In order to integrate with C API's while using Swift, I need to use the sizeof function. In C, this was easy. In Swift, I am in a labyrinth of type errors.

I have this code:

var anInt: Int = 5
var anIntSize: Int = sizeof(anInt)

The second line has the error "'NSNumber' is not a subtype of 'T.Type'". Why is this and how do I fix it?


Use sizeof as follows:

let size = sizeof(Int)

sizeof uses the type as the parameter.

If you want the size of the anInt variable you can pass the dynamicType field to sizeof.

Like so:

var anInt: Int = 5
var anIntSize: Int = sizeof(anInt.dynamicType)

Or more simply (pointed out by user102008):

var anInt: Int = 5
var anIntSize: Int = sizeofValue(anInt)
  • 9
    or let anIntSize = sizeofValue(anInt) – user102008 Jul 9 '14 at 23:36

Updated for Swift 3

Be careful that MemoryLayout<T>.size means something different than sizeof in C/Obj-C. You can read this old thread https://devforums.apple.com/message/1086617#1086617

Swift uses an generic type to make it explicit that the number is known at compile time.

To summarize, MemoryLayout<Type>.size is the space required for a single instance while MemoryLayout<Type>.stride is the distance between successive elements in a contiguous array. MemoryLayout<Type>.stride in Swift is the same as sizeof(type) in C/Obj-C.

To give a more concrete example:

struct Foo {
  let x: Int
  let y: Bool

MemoryLayout<Int>.size      // returns 8 on 64-bit
MemoryLayout<Bool>.size     // returns 1
MemoryLayout<Foo>.size      // returns 9
MemoryLayout<Foo>.stride    // returns 16 because of alignment requirements
MemoryLayout<Foo>.alignment // returns 8, addresses must be multiples of 8
  • 1
    Wow this is a pretty serious change from what sizeof used to do. Led to some bugs when our team transitioned to Swift 3. – Epic Byte Mar 15 '17 at 5:45
  • i cant find MemoryLayout in swift 2.3 – H Raval Mar 24 '17 at 5:38

Swift 3 now has MemoryLayout.size(ofValue:) which can look up the size dynamically.

Using a generic function that in turn uses MemoryLayout<Type> will have unexpected results if you e.g. pass it a reference of protocol type. This is because — as far as I know — the compiler then has all the type information it needs to fill in the values at compile time, which is not apparent when looking at the function call. You would then get the size of the protocol, not the current value.


In Xcode 8 with Swift 3 beta 6 there is no function sizeof (). But if you want, you can define one for your needs. This new sizeof function works as expected with an array. This was not possible with the old builtin sizeof function.

let bb: UInt8 = 1
let dd: Double = 1.23456

func sizeof <T> (_ : T.Type) -> Int
    return (MemoryLayout<T>.size)

func sizeof <T> (_ : T) -> Int
    return (MemoryLayout<T>.size)

func sizeof <T> (_ value : [T]) -> Int
    return (MemoryLayout<T>.size * value.count)

sizeof(UInt8.self)   // 1
sizeof(Bool.self)    // 1
sizeof(Double.self)  // 8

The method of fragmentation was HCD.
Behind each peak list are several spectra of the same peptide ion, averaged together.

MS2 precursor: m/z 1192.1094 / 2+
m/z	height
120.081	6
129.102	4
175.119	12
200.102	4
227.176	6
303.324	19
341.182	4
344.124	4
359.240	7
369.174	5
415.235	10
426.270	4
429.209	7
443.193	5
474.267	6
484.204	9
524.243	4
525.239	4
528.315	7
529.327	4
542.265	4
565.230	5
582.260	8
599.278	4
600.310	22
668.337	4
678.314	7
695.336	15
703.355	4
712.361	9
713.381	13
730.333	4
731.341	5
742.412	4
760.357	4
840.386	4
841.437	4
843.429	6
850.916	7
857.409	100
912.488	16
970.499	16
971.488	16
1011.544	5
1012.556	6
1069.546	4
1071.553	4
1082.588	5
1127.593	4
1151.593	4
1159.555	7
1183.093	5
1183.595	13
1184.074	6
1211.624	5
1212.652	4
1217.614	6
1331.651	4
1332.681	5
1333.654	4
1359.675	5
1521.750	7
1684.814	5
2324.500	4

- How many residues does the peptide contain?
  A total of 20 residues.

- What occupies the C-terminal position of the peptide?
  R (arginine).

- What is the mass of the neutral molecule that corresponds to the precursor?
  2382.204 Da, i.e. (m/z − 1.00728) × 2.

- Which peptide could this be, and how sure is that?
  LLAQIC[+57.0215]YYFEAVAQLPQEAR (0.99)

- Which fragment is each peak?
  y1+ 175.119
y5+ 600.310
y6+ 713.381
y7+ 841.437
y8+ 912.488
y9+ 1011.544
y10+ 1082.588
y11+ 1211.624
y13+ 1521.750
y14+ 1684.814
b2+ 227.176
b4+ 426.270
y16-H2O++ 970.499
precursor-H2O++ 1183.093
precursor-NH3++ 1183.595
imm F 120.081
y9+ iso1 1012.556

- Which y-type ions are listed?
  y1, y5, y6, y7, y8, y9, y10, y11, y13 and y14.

sizeof(dd)           // 8
sizeof(bb)           // 1

var testArray: [Int32] = [1,2,3,4]
var arrayLength = sizeof(testArray)  // 16

You need all versions of the sizeof function, to get the size of a variable and to get the correct size of a data-type and of an array.

If you only define the second function, then sizeof(UInt8.self) and sizeof(Bool.self) will result in "8". If you only define the first two functions, then sizeof(testArray) will result in "8".

  • As I get it, your sizeof function returns the size of an object, in bytes. Right? So, why does it return "24", when I give the following string as a parameter? "11111111111" – Sotiris Kaniras Dec 4 '16 at 16:49
  • This is because of the way, dynamically strings are decoded in Swift Unicode – j.s.com Dec 5 '16 at 17:55
  • While this will work for built in types, I think the sizeof array method has limited value. See the size versus stride discussion above. An array of arbitrary structs often has special alignment requirements which will make the actually number of contiguous bytes saved greater. – Ray Fix Dec 8 '16 at 21:32
  • 3
    I don't recommend this. It gives the caller the illusion of looking up the type dynamically while in fact doing it statically. If you pass in a reference of protocol type you will get the size of the protocol, not the current value. – Andreas Jan 11 '17 at 11:23

Swift 4

From Xcode 9 onwards there is now a property called .bitWidth, this provides another way of writing sizeof: functions for instances and integer types:

func sizeof<T:FixedWidthInteger>(_ int:T) -> Int {
    return int.bitWidth/UInt8.bitWidth

func sizeof<T:FixedWidthInteger>(_ intType:T.Type) -> Int {
    return intType.bitWidth/UInt8.bitWidth

sizeof(UInt16.self) // 2
sizeof(20) // 8

But it would make more sense for consistency to replace sizeof: with .byteWidth:

extension FixedWidthInteger {
    var byteWidth:Int {
        return self.bitWidth/UInt8.bitWidth
    static var byteWidth:Int {
        return Self.bitWidth/UInt8.bitWidth

1.byteWidth // 8
UInt32.byteWidth // 4

It is easy to see why sizeof: is thought ambiguous but I'm not sure that burying it in MemoryLayout was the right thing to do. See the reasoning behind the shifting of sizeof: to MemoryLayout here.

  • 4
    This makes things much simpler and easier to understand. Thanks Apple! (Sarcasm)..... – Brandon A Apr 12 '18 at 23:22
  • How do you do this with Float? – Chewie The Chorkie Aug 23 '18 at 19:34
  • You use .bitWidth and .byteWidth. Is your mentioning .byteWidth an error? – Alex Zavatone Oct 7 '19 at 17:25
  • 1
    @AlexZavatone no, it is within the extension written after the colon. – sketchyTech Oct 8 '19 at 9:40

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